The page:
Category Archives: History

Alas…

It’s fairly well documented that William Shakespeare coined a lot of  words (sources go as high as 2000) that we use commonly today:

    • Auspicious
    • Bloody
    • Dwindle
    • Frugal
    • Gnarled
    • Majestic
    • Multitudinous
    • Premeditated
    • Sanctimonious

There are also scads of phrases that he was the first to use and that we still use today:

    • Seen better days
    • Too much of a good thing
    • Love is blind
    • Set your teeth on edge
    • The game is up

Unfortunately, having seemingly absorbed the rules of language and grammar in my youth, I am often (read “always”) torn when I come across a new word.  Part of me wants to send these new words to the trash can and part of me wants to embrace new words wholeheartedly.  After all, think how unimaginative English would be if we hadn’t embraced “gentlefolk” or “jaded” or “pendantical”?

This week, I heard the word “bleisure” (combination of business and leisure travel) and I was a little appalled.  If there is business, can there truly be leisure?  Even my trip to Kenya and Tanzania, which was devoid of clients and official business, still felt like a business trip to me as I was surrounded by travel professionals from other companies.  But I suppose there are plenty of people out there who can combine business and pleasure, making the word “bleisure” useful.  I just can’t see myself ever using it.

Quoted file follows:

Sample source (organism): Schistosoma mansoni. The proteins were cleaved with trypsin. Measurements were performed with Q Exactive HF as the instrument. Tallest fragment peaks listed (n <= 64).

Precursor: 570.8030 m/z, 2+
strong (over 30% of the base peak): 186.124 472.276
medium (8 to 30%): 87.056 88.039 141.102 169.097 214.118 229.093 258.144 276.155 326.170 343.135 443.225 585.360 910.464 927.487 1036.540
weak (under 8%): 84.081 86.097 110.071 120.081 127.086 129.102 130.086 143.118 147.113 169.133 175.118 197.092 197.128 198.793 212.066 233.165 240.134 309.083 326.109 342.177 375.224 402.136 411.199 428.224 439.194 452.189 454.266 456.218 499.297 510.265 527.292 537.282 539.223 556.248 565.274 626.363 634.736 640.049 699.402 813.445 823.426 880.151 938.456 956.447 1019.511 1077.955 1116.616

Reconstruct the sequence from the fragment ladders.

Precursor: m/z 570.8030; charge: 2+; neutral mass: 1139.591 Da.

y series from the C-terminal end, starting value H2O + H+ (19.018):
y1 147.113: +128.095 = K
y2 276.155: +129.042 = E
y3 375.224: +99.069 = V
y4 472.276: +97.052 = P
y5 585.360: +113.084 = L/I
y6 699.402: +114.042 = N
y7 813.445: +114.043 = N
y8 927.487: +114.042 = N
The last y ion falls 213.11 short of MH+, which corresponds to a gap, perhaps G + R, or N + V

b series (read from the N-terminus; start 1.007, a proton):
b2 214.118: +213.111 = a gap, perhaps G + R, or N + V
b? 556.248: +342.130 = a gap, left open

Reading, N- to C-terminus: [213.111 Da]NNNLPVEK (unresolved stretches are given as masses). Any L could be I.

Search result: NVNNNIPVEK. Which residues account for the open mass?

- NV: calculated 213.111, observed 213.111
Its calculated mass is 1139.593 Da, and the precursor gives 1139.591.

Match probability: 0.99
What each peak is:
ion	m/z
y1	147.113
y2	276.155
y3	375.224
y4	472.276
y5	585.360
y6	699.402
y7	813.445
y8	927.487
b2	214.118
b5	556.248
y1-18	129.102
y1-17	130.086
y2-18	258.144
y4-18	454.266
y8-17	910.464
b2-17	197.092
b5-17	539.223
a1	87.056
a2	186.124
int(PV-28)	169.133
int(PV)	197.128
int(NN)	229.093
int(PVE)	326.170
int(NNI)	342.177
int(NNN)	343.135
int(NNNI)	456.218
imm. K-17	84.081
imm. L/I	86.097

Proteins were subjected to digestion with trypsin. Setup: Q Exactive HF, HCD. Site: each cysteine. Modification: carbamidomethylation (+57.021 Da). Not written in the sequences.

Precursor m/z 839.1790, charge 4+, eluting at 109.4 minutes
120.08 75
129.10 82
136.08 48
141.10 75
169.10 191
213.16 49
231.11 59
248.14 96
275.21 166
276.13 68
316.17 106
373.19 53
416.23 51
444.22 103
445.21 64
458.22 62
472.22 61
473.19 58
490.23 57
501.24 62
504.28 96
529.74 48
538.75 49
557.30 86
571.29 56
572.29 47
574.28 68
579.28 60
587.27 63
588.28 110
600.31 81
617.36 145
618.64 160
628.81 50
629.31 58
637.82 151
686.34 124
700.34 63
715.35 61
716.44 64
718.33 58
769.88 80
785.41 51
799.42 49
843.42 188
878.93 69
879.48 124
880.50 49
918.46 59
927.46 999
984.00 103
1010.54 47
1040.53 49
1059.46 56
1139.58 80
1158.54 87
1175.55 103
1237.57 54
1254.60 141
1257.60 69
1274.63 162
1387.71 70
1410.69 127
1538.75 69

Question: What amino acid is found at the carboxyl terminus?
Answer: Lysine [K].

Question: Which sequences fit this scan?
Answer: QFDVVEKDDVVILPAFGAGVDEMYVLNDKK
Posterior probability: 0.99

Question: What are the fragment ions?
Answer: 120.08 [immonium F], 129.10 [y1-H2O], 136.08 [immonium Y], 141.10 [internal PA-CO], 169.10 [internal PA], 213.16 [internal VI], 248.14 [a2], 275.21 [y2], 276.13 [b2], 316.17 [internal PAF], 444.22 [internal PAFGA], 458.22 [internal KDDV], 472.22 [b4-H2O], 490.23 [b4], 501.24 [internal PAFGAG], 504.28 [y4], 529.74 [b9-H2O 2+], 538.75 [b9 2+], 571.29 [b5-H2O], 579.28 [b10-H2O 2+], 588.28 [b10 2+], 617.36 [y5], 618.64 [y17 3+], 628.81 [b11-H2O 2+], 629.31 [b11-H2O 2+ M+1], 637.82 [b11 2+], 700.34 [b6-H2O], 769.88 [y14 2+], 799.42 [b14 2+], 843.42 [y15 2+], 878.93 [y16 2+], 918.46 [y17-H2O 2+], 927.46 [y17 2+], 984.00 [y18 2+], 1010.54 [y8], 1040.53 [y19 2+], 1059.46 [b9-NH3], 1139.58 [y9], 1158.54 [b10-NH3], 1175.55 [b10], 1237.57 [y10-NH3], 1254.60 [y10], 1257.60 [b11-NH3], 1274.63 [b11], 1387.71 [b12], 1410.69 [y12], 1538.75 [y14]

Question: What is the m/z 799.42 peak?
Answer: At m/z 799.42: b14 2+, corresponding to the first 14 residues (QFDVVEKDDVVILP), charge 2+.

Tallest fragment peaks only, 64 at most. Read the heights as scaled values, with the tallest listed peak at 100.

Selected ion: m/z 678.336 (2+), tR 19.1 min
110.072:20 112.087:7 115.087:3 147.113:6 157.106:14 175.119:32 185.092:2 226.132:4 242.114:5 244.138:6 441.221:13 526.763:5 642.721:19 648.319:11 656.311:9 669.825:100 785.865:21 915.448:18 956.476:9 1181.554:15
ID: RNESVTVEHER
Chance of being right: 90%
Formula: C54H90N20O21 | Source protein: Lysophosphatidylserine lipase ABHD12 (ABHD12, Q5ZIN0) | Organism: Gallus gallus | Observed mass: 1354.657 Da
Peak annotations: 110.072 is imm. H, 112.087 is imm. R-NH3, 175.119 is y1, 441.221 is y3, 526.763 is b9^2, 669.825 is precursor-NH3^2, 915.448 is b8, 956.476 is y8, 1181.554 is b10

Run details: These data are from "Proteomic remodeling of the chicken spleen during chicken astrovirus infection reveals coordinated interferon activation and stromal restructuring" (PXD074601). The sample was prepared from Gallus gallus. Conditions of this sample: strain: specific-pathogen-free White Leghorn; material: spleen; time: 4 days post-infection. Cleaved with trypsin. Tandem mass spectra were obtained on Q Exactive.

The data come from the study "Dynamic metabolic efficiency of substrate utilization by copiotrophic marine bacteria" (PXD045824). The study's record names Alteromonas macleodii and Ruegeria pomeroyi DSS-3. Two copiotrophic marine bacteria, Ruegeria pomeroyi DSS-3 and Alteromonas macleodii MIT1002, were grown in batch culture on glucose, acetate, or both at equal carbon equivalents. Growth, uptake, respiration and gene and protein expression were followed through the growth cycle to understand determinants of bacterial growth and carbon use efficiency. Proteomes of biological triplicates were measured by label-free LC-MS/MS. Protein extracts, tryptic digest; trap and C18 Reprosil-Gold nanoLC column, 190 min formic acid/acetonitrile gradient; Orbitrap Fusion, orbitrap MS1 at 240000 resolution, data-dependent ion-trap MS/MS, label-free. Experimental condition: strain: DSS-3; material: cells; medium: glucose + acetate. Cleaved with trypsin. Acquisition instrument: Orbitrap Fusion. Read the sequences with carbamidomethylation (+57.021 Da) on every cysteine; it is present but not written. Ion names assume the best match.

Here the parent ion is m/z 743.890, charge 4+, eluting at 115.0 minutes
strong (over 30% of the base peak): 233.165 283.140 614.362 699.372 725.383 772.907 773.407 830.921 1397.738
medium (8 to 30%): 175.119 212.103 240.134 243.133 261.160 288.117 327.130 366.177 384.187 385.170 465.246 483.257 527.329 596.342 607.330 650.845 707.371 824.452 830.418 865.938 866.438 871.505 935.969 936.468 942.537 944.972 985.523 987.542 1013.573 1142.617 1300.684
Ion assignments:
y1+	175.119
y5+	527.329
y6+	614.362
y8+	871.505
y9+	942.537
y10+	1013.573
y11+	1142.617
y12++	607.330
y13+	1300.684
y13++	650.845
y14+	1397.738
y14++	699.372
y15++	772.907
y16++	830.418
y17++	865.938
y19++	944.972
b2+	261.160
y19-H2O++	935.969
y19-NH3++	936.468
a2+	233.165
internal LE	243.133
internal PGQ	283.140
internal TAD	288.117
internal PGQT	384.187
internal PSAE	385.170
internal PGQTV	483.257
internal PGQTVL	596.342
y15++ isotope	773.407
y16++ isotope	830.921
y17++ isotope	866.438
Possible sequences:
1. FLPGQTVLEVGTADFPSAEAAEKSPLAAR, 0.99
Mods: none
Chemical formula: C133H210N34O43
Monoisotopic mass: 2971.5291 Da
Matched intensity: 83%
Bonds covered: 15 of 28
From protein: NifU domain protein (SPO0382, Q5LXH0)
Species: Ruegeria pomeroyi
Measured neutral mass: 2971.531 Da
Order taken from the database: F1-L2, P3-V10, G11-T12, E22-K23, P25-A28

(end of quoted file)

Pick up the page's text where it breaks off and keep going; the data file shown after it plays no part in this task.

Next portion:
Anything new bugging you this week?

Tableau

The following link will take you to a fascinating photography event that happened just 90 miles east of us, in Bismarck. It involves a collaboration of many people to recreate, with some twists, a painting by Peter Breughel the Elder, and is influenced by the pandemic. A friend of ours, a costumer and retired drama coach and choir director, sewed a costume for the collaboration, and participated in the event. It involved using wet plate photography, something I don’t quite understand, but seems to be an old technique.

https://www.inforum.com/entertainment/art/7116663-Bismarcks-Shane-Balkowitsch-makes-photographic-history-with-wet-plate-collaboration

What painting would you like to recreate in real life? What would you like to set out to photograph? What are your favorite paintings?

Red Cross Day

My phone pings me every day with a “this day in history” note.  Yesterday’s was about the founding of the American Red Cross in 1881.  I already knew that Clara Barton was instrumental in the beginnings of the Red Cross, but didn’t realize that she had worked with the International Red Cross during the Franco-Prussian war and that she began lobbying for an American organization when she came home after that.  She headed up the Red Cross well into her 80s.